Anatomic Features of the Eye Disclosed with Nuclear Magnetic Resonance Imaging

Joseph Sassani, Mary D. Osbakken

Research output: Contribution to journalArticle

20 Citations (Scopus)

Abstract

Nuclear magnetic resonance (NMR) imaging of the eye and paraorbital areas was performed in 35 volunteers and in four patients with ocular pathology. Twoand three-dimensional images were performed with saturation recovery (SR), inversion recovery (IR), and spin echo (SE) pulse sequences. Fat was brighter than surrounding tissue on images obtained with all pulse sequences, while muscle and optic nerve were of decreased intensity. The optic chiasm and vitreous were of decreased intensity compared with orbital fat on SR. The lens had even less signal intensity than the vitreous on SR and IR images and blended into the surroundings on SE images. A melanoma of the ciliary body and a lymphoma of the lacrimal gland were identified. In conclusion, NMR images can be used to identify normal and pathologic orbital and eyeball anatomy. Image contrast is provided by high intensity fat, which is interspersed throughout other orbital structures.

Original languageEnglish (US)
Pages (from-to)541-546
Number of pages6
JournalArchives of Ophthalmology
Volume102
Issue number4
DOIs
StatePublished - Jan 1 1984

Fingerprint

Magnetic Resonance Spectroscopy
Fats
Magnetic Resonance Imaging
Optic Chiasm
Lacrimal Apparatus
Ciliary Body
Three-Dimensional Imaging
Optic Nerve
Lenses
Volunteers
Melanoma
Lymphoma
Anatomy
Pathology
Muscles

All Science Journal Classification (ASJC) codes

  • Ophthalmology

Cite this

@article{aa8280af0eaa4d8894b7b8caef3757b9,
title = "Anatomic Features of the Eye Disclosed with Nuclear Magnetic Resonance Imaging",
abstract = "Nuclear magnetic resonance (NMR) imaging of the eye and paraorbital areas was performed in 35 volunteers and in four patients with ocular pathology. Twoand three-dimensional images were performed with saturation recovery (SR), inversion recovery (IR), and spin echo (SE) pulse sequences. Fat was brighter than surrounding tissue on images obtained with all pulse sequences, while muscle and optic nerve were of decreased intensity. The optic chiasm and vitreous were of decreased intensity compared with orbital fat on SR. The lens had even less signal intensity than the vitreous on SR and IR images and blended into the surroundings on SE images. A melanoma of the ciliary body and a lymphoma of the lacrimal gland were identified. In conclusion, NMR images can be used to identify normal and pathologic orbital and eyeball anatomy. Image contrast is provided by high intensity fat, which is interspersed throughout other orbital structures.",
author = "Joseph Sassani and Osbakken, {Mary D.}",
year = "1984",
month = "1",
day = "1",
doi = "10.1001/archopht.1984.01040030419015",
language = "English (US)",
volume = "102",
pages = "541--546",
journal = "JAMA Ophthalmology",
issn = "2168-6165",
publisher = "American Medical Association",
number = "4",

}

Anatomic Features of the Eye Disclosed with Nuclear Magnetic Resonance Imaging. / Sassani, Joseph; Osbakken, Mary D.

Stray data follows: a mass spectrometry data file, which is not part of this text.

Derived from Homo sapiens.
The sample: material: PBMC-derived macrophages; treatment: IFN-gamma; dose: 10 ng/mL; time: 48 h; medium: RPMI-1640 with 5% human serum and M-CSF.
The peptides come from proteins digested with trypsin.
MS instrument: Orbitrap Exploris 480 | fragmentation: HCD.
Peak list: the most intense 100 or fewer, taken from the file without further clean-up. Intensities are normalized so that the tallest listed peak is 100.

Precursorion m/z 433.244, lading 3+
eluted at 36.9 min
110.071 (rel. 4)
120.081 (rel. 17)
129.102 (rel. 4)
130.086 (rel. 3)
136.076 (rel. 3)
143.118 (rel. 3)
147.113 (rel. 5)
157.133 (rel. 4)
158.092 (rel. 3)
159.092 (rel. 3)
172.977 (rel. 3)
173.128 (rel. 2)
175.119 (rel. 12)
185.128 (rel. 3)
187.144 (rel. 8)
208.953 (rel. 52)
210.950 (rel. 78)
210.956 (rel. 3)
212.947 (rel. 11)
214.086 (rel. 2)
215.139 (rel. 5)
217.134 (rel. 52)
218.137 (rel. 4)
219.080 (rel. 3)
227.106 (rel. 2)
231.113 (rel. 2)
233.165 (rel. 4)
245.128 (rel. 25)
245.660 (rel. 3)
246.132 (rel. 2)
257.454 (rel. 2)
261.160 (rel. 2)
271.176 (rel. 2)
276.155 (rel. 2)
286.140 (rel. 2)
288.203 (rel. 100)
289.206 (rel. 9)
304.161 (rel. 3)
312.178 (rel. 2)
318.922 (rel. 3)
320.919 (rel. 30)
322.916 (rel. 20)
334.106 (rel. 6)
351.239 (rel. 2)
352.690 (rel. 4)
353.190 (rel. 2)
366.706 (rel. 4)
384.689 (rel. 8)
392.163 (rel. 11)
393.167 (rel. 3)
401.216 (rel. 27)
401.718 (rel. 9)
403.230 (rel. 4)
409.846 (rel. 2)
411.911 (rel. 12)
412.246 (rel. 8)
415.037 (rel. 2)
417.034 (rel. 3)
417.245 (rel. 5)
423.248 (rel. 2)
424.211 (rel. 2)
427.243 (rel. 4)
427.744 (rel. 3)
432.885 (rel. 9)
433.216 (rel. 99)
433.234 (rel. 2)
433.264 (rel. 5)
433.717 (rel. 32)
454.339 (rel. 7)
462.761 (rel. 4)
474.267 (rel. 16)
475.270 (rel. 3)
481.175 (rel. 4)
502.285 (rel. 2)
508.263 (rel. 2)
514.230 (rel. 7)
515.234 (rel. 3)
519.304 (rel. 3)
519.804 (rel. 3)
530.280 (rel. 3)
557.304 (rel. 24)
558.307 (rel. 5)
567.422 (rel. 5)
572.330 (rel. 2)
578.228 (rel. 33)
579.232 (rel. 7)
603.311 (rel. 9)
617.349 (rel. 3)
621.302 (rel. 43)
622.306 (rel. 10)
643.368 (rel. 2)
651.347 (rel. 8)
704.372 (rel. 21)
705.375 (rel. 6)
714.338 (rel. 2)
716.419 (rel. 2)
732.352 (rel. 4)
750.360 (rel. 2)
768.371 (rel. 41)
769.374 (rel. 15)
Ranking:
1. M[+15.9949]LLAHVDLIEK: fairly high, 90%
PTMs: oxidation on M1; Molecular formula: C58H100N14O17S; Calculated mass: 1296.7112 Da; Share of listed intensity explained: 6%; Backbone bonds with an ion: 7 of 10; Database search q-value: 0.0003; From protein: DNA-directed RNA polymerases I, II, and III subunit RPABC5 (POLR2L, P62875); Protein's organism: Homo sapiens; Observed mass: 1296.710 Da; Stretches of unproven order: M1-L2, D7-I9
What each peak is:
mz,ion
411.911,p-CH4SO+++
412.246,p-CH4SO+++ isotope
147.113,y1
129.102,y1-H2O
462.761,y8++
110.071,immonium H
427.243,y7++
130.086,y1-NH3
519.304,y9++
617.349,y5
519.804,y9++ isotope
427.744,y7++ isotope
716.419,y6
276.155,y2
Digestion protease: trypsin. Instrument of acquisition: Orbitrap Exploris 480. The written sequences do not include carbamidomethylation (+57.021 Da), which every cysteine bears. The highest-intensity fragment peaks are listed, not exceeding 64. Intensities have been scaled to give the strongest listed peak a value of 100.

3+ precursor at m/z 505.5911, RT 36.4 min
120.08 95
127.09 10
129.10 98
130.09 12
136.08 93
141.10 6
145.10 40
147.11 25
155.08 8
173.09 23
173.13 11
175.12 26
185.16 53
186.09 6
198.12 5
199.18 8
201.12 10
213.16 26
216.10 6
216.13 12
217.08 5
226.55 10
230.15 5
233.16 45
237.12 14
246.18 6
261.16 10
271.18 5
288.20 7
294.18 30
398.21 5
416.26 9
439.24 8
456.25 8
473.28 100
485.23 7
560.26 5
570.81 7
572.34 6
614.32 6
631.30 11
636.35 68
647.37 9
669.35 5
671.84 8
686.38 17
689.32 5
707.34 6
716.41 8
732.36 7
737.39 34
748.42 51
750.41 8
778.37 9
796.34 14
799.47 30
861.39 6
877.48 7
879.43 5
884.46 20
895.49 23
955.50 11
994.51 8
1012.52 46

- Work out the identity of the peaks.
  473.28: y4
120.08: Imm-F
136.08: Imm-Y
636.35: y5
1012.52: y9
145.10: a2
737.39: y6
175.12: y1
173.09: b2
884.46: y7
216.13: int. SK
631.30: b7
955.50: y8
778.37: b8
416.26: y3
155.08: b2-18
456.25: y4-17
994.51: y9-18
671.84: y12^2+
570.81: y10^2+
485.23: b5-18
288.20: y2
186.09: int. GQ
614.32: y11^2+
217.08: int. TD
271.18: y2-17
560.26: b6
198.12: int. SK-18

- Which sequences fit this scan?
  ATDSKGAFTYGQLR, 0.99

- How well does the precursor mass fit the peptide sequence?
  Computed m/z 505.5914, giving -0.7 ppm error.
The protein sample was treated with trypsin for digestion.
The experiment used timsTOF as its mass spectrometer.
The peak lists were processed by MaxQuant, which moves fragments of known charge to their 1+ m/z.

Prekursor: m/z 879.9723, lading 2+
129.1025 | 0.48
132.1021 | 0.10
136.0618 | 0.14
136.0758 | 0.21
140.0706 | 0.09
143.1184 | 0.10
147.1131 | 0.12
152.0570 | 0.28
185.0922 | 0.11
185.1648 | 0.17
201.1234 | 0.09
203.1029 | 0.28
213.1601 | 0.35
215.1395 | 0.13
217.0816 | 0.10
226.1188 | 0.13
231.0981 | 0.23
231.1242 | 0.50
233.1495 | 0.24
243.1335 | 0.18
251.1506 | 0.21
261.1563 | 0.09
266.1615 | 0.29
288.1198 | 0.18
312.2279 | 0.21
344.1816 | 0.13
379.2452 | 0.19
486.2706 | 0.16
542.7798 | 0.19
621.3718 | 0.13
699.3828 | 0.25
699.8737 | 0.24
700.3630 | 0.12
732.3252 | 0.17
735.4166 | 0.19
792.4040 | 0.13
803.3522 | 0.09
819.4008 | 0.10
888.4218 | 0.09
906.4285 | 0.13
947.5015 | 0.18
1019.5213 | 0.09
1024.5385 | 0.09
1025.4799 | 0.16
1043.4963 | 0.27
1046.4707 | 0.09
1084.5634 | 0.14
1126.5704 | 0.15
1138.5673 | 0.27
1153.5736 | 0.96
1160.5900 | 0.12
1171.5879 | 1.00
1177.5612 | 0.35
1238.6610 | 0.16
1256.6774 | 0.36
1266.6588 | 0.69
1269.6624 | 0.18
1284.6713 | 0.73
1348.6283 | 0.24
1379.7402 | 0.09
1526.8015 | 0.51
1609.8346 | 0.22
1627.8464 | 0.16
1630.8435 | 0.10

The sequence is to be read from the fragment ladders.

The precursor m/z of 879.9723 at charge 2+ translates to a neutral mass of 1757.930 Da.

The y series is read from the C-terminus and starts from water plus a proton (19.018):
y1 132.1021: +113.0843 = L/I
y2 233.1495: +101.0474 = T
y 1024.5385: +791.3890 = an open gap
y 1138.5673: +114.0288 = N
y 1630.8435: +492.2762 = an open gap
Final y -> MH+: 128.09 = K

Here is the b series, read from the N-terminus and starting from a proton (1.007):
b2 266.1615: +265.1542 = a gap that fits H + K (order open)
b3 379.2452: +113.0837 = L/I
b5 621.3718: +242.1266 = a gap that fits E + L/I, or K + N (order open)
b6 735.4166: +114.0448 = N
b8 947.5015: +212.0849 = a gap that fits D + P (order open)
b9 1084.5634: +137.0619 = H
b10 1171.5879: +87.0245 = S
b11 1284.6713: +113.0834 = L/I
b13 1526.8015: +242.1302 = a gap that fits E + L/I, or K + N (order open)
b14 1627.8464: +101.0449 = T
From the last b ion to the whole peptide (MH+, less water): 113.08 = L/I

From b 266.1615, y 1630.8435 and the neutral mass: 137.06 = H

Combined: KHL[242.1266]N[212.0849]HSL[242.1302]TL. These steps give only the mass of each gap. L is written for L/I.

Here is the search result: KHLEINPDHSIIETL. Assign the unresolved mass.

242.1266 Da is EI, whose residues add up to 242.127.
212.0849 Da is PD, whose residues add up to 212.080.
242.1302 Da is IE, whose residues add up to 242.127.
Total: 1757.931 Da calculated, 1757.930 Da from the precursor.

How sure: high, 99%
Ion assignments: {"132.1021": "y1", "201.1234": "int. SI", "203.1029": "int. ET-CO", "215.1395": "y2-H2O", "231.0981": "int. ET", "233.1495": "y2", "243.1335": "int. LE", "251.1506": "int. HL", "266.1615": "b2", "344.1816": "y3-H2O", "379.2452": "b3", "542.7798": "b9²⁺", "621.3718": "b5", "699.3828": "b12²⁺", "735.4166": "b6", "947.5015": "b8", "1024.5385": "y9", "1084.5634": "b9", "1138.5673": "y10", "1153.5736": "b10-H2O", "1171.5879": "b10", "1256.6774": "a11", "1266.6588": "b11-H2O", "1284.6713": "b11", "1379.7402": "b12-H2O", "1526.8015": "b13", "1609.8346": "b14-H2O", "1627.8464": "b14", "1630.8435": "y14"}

In: Archives of Ophthalmology, Vol. 102, No. 4, 01.01.1984, p. 541-546.

Research output: Contribution to journalArticle

TY - JOUR

T1 - Anatomic Features of the Eye Disclosed with Nuclear Magnetic Resonance Imaging

AU - Sassani, Joseph

AU - Osbakken, Mary D.

PY - 1984/1/1

Y1 - 1984/1/1

N2 - Nuclear magnetic resonance (NMR) imaging of the eye and paraorbital areas was performed in 35 volunteers and in four patients with ocular pathology. Twoand three-dimensional images were performed with saturation recovery (SR), inversion recovery (IR), and spin echo (SE) pulse sequences. Fat was brighter than surrounding tissue on images obtained with all pulse sequences, while muscle and optic nerve were of decreased intensity. The optic chiasm and vitreous were of decreased intensity compared with orbital fat on SR. The lens had even less signal intensity than the vitreous on SR and IR images and blended into the surroundings on SE images. A melanoma of the ciliary body and a lymphoma of the lacrimal gland were identified. In conclusion, NMR images can be used to identify normal and pathologic orbital and eyeball anatomy. Image contrast is provided by high intensity fat, which is interspersed throughout other orbital structures.

AB - Nuclear magnetic resonance (NMR) imaging of the eye and paraorbital areas was performed in 35 volunteers and in four patients with ocular pathology. Twoand three-dimensional images were performed with saturation recovery (SR), inversion recovery (IR), and spin echo (SE) pulse sequences. Fat was brighter than surrounding tissue on images obtained with all pulse sequences, while muscle and optic nerve were of decreased intensity. The optic chiasm and vitreous were of decreased intensity compared with orbital fat on SR. The lens had even less signal intensity than the vitreous on SR and IR images and blended into the surroundings on SE images. A melanoma of the ciliary body and a lymphoma of the lacrimal gland were identified. In conclusion, NMR images can be used to identify normal and pathologic orbital and eyeball anatomy. Image contrast is provided by high intensity fat, which is interspersed throughout other orbital structures.

UR - http://www.scopus.com/inward/record.url?scp=0021179889&partnerID=8YFLogxK

UR - http://www.scopus.com/inward/citedby.url?scp=0021179889&partnerID=8YFLogxK

U2 - 10.1001/archopht.1984.01040030419015

DO - 10.1001/archopht.1984.01040030419015

M3 - Article

VL - 102

SP - 541

EP - 546

JO - JAMA Ophthalmology

JF - JAMA Ophthalmology

SN - 2168-6165

IS - 4

ER -